although our study indicated that a large increase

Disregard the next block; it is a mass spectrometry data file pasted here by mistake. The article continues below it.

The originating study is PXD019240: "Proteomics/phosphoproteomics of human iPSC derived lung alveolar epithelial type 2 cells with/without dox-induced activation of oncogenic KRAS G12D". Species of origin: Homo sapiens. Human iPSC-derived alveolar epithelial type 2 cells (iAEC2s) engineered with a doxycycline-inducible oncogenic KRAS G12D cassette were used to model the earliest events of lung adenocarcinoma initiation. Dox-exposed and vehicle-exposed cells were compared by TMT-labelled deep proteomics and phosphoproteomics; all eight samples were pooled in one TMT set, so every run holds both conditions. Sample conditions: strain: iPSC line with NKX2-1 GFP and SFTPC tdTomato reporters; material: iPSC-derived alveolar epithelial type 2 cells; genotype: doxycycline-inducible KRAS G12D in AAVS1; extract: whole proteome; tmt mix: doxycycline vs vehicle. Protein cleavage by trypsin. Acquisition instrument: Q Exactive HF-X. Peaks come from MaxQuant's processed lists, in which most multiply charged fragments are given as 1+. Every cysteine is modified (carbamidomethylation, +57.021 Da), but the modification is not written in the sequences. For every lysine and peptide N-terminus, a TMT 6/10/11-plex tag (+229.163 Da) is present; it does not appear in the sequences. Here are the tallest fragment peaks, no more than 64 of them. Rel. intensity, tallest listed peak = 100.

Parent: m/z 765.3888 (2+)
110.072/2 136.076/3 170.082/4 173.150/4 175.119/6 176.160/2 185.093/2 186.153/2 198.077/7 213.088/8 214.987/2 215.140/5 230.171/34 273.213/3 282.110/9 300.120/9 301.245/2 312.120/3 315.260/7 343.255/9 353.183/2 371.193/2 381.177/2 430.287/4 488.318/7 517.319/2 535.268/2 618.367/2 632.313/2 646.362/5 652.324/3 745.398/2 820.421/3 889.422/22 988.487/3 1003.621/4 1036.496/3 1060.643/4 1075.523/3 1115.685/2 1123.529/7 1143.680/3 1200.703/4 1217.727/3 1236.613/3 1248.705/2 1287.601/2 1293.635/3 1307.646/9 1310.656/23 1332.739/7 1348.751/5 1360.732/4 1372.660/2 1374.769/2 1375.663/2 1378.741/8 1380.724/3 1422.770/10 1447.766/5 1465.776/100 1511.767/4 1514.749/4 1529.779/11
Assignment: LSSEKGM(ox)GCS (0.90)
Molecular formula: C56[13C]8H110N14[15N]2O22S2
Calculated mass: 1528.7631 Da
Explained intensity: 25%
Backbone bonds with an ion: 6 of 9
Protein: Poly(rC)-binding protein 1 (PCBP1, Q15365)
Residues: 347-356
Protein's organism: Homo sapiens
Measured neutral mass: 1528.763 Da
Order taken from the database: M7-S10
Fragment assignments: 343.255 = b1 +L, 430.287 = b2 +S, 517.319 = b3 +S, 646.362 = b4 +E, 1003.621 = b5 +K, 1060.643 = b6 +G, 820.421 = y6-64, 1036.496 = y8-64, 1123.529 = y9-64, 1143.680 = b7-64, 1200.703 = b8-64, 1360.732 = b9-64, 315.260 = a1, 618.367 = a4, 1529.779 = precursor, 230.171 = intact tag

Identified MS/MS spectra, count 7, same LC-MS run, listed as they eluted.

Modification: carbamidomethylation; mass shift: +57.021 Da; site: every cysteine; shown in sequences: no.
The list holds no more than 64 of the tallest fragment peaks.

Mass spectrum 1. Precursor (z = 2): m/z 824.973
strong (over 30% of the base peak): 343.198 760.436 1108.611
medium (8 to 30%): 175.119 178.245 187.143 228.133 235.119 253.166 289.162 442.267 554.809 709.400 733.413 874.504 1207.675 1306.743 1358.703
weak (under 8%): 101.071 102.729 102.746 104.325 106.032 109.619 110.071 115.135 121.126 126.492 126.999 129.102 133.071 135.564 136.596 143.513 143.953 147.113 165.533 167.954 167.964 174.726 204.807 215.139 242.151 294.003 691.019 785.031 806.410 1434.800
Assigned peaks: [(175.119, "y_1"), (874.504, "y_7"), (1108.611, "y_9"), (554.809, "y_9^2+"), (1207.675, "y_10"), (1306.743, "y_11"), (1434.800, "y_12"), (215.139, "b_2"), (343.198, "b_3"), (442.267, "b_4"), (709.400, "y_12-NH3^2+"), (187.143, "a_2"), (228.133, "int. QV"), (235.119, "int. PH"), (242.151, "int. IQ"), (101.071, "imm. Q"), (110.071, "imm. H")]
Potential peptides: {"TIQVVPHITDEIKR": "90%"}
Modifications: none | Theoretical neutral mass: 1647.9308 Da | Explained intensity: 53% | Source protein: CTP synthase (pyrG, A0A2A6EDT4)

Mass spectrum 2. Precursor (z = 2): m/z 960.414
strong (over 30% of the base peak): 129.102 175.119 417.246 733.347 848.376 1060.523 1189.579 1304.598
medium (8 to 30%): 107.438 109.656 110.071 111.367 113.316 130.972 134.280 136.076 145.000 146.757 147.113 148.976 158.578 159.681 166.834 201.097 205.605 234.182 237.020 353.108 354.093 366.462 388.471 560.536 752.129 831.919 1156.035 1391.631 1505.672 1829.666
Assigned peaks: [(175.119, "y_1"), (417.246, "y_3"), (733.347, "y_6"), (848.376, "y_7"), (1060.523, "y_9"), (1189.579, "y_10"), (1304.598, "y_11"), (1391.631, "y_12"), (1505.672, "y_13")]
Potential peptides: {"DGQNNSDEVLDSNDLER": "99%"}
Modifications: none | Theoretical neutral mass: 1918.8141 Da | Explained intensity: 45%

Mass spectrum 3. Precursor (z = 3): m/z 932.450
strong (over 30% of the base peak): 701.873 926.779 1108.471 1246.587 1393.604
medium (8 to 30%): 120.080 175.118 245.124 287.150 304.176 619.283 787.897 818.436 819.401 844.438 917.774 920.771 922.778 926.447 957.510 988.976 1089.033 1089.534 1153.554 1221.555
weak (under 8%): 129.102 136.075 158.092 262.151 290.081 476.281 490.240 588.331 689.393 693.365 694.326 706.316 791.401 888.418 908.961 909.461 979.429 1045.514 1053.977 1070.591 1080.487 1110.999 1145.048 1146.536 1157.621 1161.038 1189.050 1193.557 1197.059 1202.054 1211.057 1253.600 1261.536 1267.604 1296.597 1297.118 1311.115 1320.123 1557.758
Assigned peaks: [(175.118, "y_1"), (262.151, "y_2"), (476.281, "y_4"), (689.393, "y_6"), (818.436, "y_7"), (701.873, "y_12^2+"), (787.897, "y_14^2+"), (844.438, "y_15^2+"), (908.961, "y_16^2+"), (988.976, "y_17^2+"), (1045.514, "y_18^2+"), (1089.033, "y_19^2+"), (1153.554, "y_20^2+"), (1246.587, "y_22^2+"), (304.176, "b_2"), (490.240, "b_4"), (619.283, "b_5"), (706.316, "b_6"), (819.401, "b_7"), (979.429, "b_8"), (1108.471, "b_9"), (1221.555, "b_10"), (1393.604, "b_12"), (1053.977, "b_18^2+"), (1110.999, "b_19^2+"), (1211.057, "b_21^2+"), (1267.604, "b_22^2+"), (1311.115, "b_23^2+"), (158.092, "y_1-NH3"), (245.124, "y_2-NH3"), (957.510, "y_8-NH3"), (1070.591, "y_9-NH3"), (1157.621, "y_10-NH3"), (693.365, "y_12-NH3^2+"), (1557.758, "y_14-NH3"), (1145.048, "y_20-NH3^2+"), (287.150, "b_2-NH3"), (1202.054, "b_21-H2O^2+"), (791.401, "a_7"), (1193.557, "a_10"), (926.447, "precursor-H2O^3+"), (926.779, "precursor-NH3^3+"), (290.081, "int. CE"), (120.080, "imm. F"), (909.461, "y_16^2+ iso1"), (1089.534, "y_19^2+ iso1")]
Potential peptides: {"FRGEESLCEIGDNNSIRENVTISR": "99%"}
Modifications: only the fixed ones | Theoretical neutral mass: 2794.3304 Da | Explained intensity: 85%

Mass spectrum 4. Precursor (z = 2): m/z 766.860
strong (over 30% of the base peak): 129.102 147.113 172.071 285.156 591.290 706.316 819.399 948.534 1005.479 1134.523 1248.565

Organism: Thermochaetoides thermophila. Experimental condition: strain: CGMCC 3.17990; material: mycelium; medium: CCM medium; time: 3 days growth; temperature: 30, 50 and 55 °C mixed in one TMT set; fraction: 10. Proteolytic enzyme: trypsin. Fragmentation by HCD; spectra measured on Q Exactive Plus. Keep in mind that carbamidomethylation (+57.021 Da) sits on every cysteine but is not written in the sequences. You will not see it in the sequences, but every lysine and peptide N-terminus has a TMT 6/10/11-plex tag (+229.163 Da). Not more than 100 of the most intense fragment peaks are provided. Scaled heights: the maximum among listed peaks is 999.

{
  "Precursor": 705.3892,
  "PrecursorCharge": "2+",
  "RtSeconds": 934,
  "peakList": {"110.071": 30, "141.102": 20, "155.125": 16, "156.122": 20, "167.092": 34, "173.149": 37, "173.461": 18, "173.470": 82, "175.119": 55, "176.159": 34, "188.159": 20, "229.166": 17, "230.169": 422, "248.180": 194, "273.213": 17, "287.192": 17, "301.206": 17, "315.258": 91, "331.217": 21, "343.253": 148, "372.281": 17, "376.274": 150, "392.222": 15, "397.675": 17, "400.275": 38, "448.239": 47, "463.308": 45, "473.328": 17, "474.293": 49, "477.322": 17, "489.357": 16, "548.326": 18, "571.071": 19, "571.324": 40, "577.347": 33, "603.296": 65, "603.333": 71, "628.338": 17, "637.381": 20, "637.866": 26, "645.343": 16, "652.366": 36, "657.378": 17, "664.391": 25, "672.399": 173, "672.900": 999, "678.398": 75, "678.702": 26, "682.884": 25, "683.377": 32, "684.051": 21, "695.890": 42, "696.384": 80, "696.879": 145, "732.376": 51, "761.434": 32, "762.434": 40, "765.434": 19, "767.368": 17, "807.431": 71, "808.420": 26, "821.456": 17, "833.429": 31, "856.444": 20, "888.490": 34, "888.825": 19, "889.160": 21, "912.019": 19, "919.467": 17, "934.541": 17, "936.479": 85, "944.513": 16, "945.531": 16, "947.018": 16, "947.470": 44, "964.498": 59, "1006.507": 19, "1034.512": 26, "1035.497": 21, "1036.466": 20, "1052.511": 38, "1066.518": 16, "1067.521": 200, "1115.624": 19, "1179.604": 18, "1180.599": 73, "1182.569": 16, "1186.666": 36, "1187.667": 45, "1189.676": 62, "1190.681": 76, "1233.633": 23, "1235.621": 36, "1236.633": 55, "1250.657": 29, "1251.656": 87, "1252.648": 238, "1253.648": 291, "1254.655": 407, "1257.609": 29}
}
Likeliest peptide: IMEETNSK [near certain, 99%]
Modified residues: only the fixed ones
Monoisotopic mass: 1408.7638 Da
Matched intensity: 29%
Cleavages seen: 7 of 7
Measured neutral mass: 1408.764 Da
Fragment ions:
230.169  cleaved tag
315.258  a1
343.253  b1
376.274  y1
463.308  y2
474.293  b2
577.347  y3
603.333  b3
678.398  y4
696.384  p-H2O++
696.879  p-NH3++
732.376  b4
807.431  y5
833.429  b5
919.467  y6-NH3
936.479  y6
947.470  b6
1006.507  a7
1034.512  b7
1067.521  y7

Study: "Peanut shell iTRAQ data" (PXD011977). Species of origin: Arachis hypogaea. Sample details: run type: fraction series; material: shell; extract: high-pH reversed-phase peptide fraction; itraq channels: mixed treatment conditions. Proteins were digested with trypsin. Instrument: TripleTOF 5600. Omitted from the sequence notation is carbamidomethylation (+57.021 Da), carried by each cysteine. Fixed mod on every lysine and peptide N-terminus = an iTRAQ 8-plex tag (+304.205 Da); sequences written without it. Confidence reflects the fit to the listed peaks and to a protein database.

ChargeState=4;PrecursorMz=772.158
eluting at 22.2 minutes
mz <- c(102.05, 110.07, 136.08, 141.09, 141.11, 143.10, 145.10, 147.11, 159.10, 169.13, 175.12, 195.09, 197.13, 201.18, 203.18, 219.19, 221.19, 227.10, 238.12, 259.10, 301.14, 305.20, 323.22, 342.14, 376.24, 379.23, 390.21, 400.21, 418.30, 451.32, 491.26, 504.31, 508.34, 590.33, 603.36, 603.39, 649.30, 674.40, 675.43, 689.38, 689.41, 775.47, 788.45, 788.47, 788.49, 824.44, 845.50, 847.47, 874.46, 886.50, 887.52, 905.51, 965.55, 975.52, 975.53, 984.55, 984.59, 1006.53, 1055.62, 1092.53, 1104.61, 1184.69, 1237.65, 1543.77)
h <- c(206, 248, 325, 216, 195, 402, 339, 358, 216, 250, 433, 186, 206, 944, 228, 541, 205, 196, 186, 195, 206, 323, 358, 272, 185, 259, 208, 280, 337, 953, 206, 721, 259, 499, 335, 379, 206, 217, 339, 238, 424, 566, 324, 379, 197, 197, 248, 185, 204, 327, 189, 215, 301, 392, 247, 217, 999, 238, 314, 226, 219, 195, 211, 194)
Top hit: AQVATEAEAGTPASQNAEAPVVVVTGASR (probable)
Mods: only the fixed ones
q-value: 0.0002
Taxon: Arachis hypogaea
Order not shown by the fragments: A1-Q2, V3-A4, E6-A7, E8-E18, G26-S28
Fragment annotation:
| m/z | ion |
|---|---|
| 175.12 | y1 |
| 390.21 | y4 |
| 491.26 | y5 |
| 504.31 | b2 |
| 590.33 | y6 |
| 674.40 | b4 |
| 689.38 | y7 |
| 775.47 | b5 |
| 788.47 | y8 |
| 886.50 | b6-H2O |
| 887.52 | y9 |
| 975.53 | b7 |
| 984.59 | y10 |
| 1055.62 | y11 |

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Unformatted text preview: that characterize that later period.) Although our study indicated that a large increase in grandparents was unique to anatomically modern humans, it alone could not distinguish between the biological explanation and the cultural one, because the modern humans we looked at were both anatomically and behaviorally modern. Could we trace longevity back to earlier anatomically modern humans who were not yet behaviorally modern? To address this question, Lee and I analyzed Middle Paleolithic humans from sites in western Asia dating to between about 110,000 and 40,000 years ago. Our sample included both Neandertals and modern humans, all associated with the same comparatively simple artifacts. This approach allowed us to compare the OY ratios of two biologically distinct groups (many scholars consider them to be separate species) who lived in the same region and had the same cultural complexity. We found that the Neandertals and modern humans from western Asia had statistically identical OY ratios, ruling out the possibility that a biological shift accounted for the increase in adult survivorship...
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